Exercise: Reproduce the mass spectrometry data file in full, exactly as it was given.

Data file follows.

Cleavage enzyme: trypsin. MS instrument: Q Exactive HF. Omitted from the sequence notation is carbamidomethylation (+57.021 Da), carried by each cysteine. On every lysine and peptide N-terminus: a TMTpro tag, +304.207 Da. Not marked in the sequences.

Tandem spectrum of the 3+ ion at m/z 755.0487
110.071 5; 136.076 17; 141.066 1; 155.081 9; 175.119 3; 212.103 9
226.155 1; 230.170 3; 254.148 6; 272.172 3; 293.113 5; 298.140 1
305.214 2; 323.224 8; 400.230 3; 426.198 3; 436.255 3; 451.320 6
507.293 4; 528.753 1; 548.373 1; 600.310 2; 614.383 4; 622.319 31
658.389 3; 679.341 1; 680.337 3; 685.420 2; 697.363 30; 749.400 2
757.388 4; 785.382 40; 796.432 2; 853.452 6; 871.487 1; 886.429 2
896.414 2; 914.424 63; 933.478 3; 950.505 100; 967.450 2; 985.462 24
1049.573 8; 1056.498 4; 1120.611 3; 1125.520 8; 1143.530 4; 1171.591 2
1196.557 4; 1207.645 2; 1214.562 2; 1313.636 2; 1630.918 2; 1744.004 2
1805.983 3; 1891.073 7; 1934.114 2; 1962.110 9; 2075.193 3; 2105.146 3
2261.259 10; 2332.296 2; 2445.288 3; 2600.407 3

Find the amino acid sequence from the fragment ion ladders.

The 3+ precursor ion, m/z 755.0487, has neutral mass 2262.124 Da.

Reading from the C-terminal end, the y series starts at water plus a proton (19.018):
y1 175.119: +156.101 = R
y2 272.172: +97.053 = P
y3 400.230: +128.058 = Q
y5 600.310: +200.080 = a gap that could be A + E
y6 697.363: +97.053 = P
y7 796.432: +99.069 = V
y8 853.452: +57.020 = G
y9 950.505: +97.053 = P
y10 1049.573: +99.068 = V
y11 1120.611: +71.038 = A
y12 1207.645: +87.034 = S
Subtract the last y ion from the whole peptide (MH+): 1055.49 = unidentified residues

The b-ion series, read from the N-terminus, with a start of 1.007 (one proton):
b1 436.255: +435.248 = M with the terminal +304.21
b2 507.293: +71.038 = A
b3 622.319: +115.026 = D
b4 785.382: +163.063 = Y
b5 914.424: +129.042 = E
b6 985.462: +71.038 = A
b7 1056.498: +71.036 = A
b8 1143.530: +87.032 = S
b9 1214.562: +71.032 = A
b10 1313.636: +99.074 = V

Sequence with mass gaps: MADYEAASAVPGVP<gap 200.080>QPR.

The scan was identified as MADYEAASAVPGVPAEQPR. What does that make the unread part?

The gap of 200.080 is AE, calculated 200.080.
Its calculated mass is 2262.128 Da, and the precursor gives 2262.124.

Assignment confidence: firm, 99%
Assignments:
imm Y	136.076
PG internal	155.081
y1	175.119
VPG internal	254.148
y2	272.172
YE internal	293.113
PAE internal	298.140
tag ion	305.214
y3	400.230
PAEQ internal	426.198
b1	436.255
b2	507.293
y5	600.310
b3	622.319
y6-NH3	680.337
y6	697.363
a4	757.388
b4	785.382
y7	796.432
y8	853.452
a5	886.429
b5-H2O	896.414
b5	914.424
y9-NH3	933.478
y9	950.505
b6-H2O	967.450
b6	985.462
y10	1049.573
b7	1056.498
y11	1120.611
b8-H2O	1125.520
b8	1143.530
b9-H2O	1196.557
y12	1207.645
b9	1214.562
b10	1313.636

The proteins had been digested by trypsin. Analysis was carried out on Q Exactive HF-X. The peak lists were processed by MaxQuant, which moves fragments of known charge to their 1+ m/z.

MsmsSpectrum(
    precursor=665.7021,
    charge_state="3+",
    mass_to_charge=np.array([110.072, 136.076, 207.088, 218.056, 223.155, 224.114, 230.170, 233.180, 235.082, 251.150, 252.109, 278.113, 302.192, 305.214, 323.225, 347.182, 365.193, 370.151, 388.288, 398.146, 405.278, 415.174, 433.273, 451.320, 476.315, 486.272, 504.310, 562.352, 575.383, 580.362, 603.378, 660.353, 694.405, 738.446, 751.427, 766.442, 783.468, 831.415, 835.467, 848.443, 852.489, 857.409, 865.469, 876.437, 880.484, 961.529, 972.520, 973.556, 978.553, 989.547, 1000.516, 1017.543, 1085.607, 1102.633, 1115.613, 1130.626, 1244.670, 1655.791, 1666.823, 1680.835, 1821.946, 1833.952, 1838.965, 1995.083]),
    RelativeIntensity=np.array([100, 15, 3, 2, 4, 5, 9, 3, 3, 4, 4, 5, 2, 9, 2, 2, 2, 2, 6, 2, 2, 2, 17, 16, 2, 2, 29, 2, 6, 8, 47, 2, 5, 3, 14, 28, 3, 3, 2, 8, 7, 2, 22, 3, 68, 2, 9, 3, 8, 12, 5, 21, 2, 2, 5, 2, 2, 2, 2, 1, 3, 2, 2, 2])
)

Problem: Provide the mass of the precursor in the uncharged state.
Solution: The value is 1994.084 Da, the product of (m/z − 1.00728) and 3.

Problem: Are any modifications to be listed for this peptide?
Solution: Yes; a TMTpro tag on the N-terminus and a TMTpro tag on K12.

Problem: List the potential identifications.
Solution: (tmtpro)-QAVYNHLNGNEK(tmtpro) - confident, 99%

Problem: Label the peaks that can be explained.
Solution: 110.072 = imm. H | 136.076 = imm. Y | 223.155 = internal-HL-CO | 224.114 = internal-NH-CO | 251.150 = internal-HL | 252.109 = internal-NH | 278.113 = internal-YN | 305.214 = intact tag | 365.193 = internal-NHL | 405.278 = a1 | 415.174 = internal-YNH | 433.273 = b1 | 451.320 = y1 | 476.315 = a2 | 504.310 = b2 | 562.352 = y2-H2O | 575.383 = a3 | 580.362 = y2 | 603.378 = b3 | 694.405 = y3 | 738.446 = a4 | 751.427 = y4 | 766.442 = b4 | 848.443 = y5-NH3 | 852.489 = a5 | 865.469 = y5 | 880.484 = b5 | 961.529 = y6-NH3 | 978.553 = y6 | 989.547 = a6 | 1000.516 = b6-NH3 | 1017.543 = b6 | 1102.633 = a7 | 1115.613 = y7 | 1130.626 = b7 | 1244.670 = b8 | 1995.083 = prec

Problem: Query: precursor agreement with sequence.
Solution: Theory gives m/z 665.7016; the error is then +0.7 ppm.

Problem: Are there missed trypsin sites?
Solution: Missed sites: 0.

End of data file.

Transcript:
Cleavage enzyme: trypsin. MS instrument: Q Exactive HF. Omitted from the sequence notation is carbamidomethylation (+57.021 Da), carried by each cysteine. On every lysine and peptide N-terminus: a TMTpro tag, +304.207 Da. Not marked in the sequences.

Tandem spectrum of the 3+ ion at m/z 755.0487
110.071 5; 136.076 17; 141.066 1; 155.081 9; 175.119 3; 212.103 9
226.155 1; 230.170 3; 254.148 6; 272.172 3; 293.113 5; 298.140 1
305.214 2; 323.224 8; 400.230 3; 426.198 3; 436.255 3; 451.320 6
507.293 4; 528.753 1; 548.373 1; 600.310 2; 614.383 4; 622.319 31
658.389 3; 679.341 1; 680.337 3; 685.420 2; 697.363 30; 749.400 2
757.388 4; 785.382 40; 796.432 2; 853.452 6; 871.487 1; 886.429 2
896.414 2; 914.424 63; 933.478 3; 950.505 100; 967.450 2; 985.462 24
1049.573 8; 1056.498 4; 1120.611 3; 1125.520 8; 1143.530 4; 1171.591 2
1196.557 4; 1207.645 2; 1214.562 2; 1313.636 2; 1630.918 2; 1744.004 2
1805.983 3; 1891.073 7; 1934.114 2; 1962.110 9; 2075.193 3; 2105.146 3
2261.259 10; 2332.296 2; 2445.288 3; 2600.407 3

Find the amino acid sequence from the fragment ion ladders.

The 3+ precursor ion, m/z 755.0487, has neutral mass 2262.124 Da.

Reading from the C-terminal end, the y series starts at water plus a proton (19.018):
y1 175.119: +156.101 = R
y2 272.172: +97.053 = P
y3 400.230: +128.058 = Q
y5 600.310: +200.080 = a gap that could be A + E
y6 697.363: +97.053 = P
y7 796.432: +99.069 = V
y8 853.452: +57.020 = G
y9 950.505: +97.053 = P
y10 1049.573: +99.068 = V
y11 1120.611: +71.038 = A
y12 1207.645: +87.034 = S
Subtract the last y ion from the whole peptide (MH+): 1055.49 = unidentified residues

The b-ion series, read from the N-terminus, with a start of 1.007 (one proton):
b1 436.255: +435.248 = M with the terminal +304.21
b2 507.293: +71.038 = A
b3 622.319: +115.026 = D
b4 785.382: +163.063 = Y
b5 914.424: +129.042 = E
b6 985.462: +71.038 = A
b7 1056.498: +71.036 = A
b8 1143.530: +87.032 = S
b9 1214.562: +71.032 = A
b10 1313.636: +99.074 = V

Sequence with mass gaps: MADYEAASAVPGVP<gap 200.080>QPR.

The scan was identified as MADYEAASAVPGVPAEQPR. What does that make the unread part?

The gap of 200.080 is AE, calculated 200.080.
Its calculated mass is 2262.128 Da, and the precursor gives 2262.124.

Assignment confidence: firm, 99%
Assignments:
imm Y	136.076
PG internal	155.081
y1	175.119
VPG internal	254.148
y2	272.172
YE internal	293.113
PAE internal	298.140
tag ion	305.214
y3	400.230
PAEQ internal	426.198
b1	436.255
b2	507.293
y5	600.310
b3	622.319
y6-NH3	680.337
y6	697.363
a4	757.388
b4	785.382
y7	796.432
y8	853.452
a5	886.429
b5-H2O	896.414
b5	914.424
y9-NH3	933.478
y9	950.505
b6-H2O	967.450
b6	985.462
y10	1049.573
b7	1056.498
y11	1120.611
b8-H2O	1125.520
b8	1143.530
b9-H2O	1196.557
y12	1207.645
b9	1214.562
b10	1313.636

The proteins had been digested by trypsin. Analysis was carried out on Q Exactive HF-X. The peak lists were processed by MaxQuant, which moves fragments of known charge to their 1+ m/z.

MsmsSpectrum(
    precursor=665.7021,
    charge_state="3+",
    mass_to_charge=np.array([110.072, 136.076, 207.088, 218.056, 223.155, 224.114, 230.170, 233.180, 235.082, 251.150, 252.109, 278.113, 302.192, 305.214, 323.225, 347.182, 365.193, 370.151, 388.288, 398.146, 405.278, 415.174, 433.273, 451.320, 476.315, 486.272, 504.310, 562.352, 575.383, 580.362, 603.378, 660.353, 694.405, 738.446, 751.427, 766.442, 783.468, 831.415, 835.467, 848.443, 852.489, 857.409, 865.469, 876.437, 880.484, 961.529, 972.520, 973.556, 978.553, 989.547, 1000.516, 1017.543, 1085.607, 1102.633, 1115.613, 1130.626, 1244.670, 1655.791, 1666.823, 1680.835, 1821.946, 1833.952, 1838.965, 1995.083]),
    RelativeIntensity=np.array([100, 15, 3, 2, 4, 5, 9, 3, 3, 4, 4, 5, 2, 9, 2, 2, 2, 2, 6, 2, 2, 2, 17, 16, 2, 2, 29, 2, 6, 8, 47, 2, 5, 3, 14, 28, 3, 3, 2, 8, 7, 2, 22, 3, 68, 2, 9, 3, 8, 12, 5, 21, 2, 2, 5, 2, 2, 2, 2, 1, 3, 2, 2, 2])
)

Problem: Provide the mass of the precursor in the uncharged state.
Solution: The value is 1994.084 Da, the product of (m/z − 1.00728) and 3.

Problem: Are any modifications to be listed for this peptide?
Solution: Yes; a TMTpro tag on the N-terminus and a TMTpro tag on K12.

Problem: List the potential identifications.
Solution: (tmtpro)-QAVYNHLNGNEK(tmtpro) - confident, 99%

Problem: Label the peaks that can be explained.
Solution: 110.072 = imm. H | 136.076 = imm. Y | 223.155 = internal-HL-CO | 224.114 = internal-NH-CO | 251.150 = internal-HL | 252.109 = internal-NH | 278.113 = internal-YN | 305.214 = intact tag | 365.193 = internal-NHL | 405.278 = a1 | 415.174 = internal-YNH | 433.273 = b1 | 451.320 = y1 | 476.315 = a2 | 504.310 = b2 | 562.352 = y2-H2O | 575.383 = a3 | 580.362 = y2 | 603.378 = b3 | 694.405 = y3 | 738.446 = a4 | 751.427 = y4 | 766.442 = b4 | 848.443 = y5-NH3 | 852.489 = a5 | 865.469 = y5 | 880.484 = b5 | 961.529 = y6-NH3 | 978.553 = y6 | 989.547 = a6 | 1000.516 = b6-NH3 | 1017.543 = b6 | 1102.633 = a7 | 1115.613 = y7 | 1130.626 = b7 | 1244.670 = b8 | 1995.083 = prec

Problem: Query: precursor agreement with sequence.
Solution: Theory gives m/z 665.7016; the error is then +0.7 ppm.

Problem: Are there missed trypsin sites?
Solution: Missed sites: 0.